the-best-musical-hopes-to-break-out-in-2016

The Best Musical Hopes to Break Out in 2016

This vibrant gang of musicians is approaching 2016 from all different angles.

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Ruby Amanfu

One could argue that Ruby Amanfu has already hit it big. Her accomplishments are extensive, and her list of collaborators is just crazy: Jack White, Norah Jones, Ben Folds, Kelly Clarkson, etc. But still, those are household names and hers is not — proof that the supposed meritocracy of popular music is mostly sham. Amanfu put out the best covers album of 2015, better by far than Ryan Adams’s paltry 1989, yet she’s still on the cusp of stardom. I’m not sure what it would take at this point for her to really break through to mainstream consciousness, but that voice is there, just waiting to inhabit you, to turn you into a fan if you give it the chance. — Adam Finley

 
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Julien Baker

“Wish I could write songs about anything other than death” is quite a statement from a 20-year-old with one full length under her belt. But if you’ve heard Julien Baker‘s Sprained Ankle you’ll know her words are as crushing as they are true. Wonderfully composed and with its title-track a late addition to the song of the year running, Sprained Ankle was quietly, wonderfully, one of the saddest albums of 2015, propelled by Baker’s silky voice and sharp ear for subtle dynamic touches. Chelsea Wolfe once sang that “pain Is beauty” and she might as well have been talking about Baker’s music. Although Baker will surely evolve and grow with a debut this great, for now we’re lucky to have someone like her already. — Nathan Stevens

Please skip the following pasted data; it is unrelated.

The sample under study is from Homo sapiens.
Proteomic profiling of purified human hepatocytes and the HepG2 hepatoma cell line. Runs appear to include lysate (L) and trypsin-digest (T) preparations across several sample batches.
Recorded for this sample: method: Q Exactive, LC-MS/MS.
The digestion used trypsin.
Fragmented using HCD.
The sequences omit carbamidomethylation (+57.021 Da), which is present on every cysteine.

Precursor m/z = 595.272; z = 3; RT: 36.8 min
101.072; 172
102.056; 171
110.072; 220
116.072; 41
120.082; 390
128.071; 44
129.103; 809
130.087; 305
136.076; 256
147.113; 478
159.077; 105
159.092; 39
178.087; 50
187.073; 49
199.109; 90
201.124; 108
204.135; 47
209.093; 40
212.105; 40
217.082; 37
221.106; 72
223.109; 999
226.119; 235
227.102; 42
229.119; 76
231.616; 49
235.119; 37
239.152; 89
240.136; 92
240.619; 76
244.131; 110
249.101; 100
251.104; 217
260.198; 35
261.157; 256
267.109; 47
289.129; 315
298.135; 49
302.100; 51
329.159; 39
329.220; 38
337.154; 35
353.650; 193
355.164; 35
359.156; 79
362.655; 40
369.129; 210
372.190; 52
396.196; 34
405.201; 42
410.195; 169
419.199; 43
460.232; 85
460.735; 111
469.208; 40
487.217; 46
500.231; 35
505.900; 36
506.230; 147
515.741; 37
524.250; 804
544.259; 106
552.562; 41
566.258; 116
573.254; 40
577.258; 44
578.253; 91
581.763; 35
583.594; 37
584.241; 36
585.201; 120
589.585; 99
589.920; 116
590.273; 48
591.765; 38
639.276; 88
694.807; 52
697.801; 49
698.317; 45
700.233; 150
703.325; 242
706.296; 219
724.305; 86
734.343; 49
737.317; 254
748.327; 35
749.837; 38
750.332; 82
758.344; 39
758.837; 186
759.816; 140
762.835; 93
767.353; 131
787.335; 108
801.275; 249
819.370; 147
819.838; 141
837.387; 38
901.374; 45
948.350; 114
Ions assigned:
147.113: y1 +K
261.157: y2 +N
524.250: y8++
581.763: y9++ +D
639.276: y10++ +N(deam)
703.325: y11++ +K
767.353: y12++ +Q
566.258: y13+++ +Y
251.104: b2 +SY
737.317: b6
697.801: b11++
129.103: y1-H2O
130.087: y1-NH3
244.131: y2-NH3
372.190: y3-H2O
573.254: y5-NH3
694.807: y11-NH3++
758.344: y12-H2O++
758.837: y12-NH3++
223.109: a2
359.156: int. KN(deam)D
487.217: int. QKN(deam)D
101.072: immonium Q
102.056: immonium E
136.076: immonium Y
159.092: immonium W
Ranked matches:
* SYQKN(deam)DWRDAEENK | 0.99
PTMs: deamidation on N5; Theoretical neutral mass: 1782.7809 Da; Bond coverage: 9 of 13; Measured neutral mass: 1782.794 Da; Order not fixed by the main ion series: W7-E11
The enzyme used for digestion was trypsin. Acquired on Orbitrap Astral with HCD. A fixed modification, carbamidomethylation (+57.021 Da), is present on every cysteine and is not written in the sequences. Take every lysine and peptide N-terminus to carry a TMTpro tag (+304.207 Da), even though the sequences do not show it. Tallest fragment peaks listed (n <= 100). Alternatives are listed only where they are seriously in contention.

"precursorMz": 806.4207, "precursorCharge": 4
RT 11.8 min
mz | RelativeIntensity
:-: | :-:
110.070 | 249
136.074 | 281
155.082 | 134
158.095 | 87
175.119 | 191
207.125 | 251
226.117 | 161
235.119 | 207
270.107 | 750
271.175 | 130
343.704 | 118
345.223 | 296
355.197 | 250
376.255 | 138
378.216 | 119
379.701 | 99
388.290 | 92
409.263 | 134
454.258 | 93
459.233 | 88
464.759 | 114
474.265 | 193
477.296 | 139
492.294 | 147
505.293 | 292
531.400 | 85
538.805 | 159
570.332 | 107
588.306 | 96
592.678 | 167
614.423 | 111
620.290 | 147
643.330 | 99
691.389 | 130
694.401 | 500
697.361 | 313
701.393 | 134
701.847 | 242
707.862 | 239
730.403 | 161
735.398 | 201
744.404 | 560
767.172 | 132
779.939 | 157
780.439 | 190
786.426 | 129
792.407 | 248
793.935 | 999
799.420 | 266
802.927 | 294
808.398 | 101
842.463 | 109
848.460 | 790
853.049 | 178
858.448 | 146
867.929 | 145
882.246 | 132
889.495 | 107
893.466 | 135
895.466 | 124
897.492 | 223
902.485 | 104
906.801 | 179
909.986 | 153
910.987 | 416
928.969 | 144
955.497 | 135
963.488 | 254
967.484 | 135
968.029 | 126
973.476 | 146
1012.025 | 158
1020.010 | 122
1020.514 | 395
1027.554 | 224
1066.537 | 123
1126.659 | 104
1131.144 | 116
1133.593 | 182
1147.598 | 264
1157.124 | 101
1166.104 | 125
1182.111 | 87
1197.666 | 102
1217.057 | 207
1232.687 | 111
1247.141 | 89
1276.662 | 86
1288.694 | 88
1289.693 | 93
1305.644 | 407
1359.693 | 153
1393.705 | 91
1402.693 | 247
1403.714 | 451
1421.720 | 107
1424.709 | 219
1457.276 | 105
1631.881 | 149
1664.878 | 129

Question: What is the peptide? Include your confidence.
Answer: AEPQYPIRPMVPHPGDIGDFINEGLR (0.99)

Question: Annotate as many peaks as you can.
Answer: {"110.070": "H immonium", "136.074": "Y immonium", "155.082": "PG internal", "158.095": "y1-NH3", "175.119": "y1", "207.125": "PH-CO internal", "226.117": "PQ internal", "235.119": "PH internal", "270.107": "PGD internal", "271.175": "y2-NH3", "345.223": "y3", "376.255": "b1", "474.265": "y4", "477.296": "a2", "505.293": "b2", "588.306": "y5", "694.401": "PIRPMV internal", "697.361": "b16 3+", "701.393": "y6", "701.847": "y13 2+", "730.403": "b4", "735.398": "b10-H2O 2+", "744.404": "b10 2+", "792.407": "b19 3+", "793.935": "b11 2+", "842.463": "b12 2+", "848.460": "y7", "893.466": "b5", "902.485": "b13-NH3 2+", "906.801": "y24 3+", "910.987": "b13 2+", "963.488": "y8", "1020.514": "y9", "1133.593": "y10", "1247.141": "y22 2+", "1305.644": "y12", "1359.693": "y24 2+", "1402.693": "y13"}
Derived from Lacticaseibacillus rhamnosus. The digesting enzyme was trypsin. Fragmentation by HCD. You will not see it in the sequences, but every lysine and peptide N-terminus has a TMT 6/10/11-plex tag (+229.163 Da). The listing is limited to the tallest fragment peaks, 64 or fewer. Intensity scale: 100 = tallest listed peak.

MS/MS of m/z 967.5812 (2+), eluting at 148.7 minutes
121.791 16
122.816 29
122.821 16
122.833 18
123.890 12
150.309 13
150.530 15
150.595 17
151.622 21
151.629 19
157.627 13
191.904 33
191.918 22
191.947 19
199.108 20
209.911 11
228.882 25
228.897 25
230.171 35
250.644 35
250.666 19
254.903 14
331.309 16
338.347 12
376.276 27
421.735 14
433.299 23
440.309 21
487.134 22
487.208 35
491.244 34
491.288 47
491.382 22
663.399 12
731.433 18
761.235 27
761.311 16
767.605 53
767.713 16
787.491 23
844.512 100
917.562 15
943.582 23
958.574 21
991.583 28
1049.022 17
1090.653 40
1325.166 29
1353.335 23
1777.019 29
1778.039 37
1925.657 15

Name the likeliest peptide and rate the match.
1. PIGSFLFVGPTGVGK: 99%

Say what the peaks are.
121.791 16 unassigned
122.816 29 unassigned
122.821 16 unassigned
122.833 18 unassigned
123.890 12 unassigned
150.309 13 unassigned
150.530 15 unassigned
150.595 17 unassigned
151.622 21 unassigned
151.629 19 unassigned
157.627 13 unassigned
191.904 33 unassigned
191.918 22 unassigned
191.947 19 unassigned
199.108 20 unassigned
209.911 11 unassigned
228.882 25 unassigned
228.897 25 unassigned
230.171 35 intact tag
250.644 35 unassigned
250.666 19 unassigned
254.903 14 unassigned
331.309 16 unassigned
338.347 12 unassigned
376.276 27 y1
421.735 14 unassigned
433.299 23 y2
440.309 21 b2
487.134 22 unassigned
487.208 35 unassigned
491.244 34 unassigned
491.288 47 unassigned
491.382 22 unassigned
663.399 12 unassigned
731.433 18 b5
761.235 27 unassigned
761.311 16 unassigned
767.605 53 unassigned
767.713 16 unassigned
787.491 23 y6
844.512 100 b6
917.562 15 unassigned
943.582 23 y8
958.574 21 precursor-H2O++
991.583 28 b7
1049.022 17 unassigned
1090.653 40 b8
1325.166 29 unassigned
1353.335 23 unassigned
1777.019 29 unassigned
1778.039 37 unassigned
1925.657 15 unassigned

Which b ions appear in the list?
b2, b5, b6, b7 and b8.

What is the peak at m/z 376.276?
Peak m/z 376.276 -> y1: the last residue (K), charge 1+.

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Cam

Having picked up royalty checks from Maggie Rose and Miley Cyrus, country singer-songwriter Cam has turned her attention to her own solo career. Like Garth Brooks before her, Cam takes up virtues prized by classic country stalwarts — storytelling detail, rueful wordplay, an every-persona — and glosses them up with colorful pop-country production. In the case of Cam’s debut EP, Welcome to Cam Country, the producer is mainstream heavyweight Jeff Bhasker, who also helped shape Mark Ronson’s fine 2015 album, the one that included “Uptown Funk!” Speaking of “Funk!”, Cam has taken to covering it live, which gives her band the enviable chance to shout out “Hot Cam!” while honing their acoustic funk riffs. All of this — songs, sound, performing joie de vivre, a name that’s easy to rhyme and pun — indicates America will soon be full of Cam radio enthusiasts, unable to camouflage their affection. She’s smooth as camomile. She’s killing it like Son of Cam. (Once you start doing that it’s really hard to stop.) — Josh Langhoff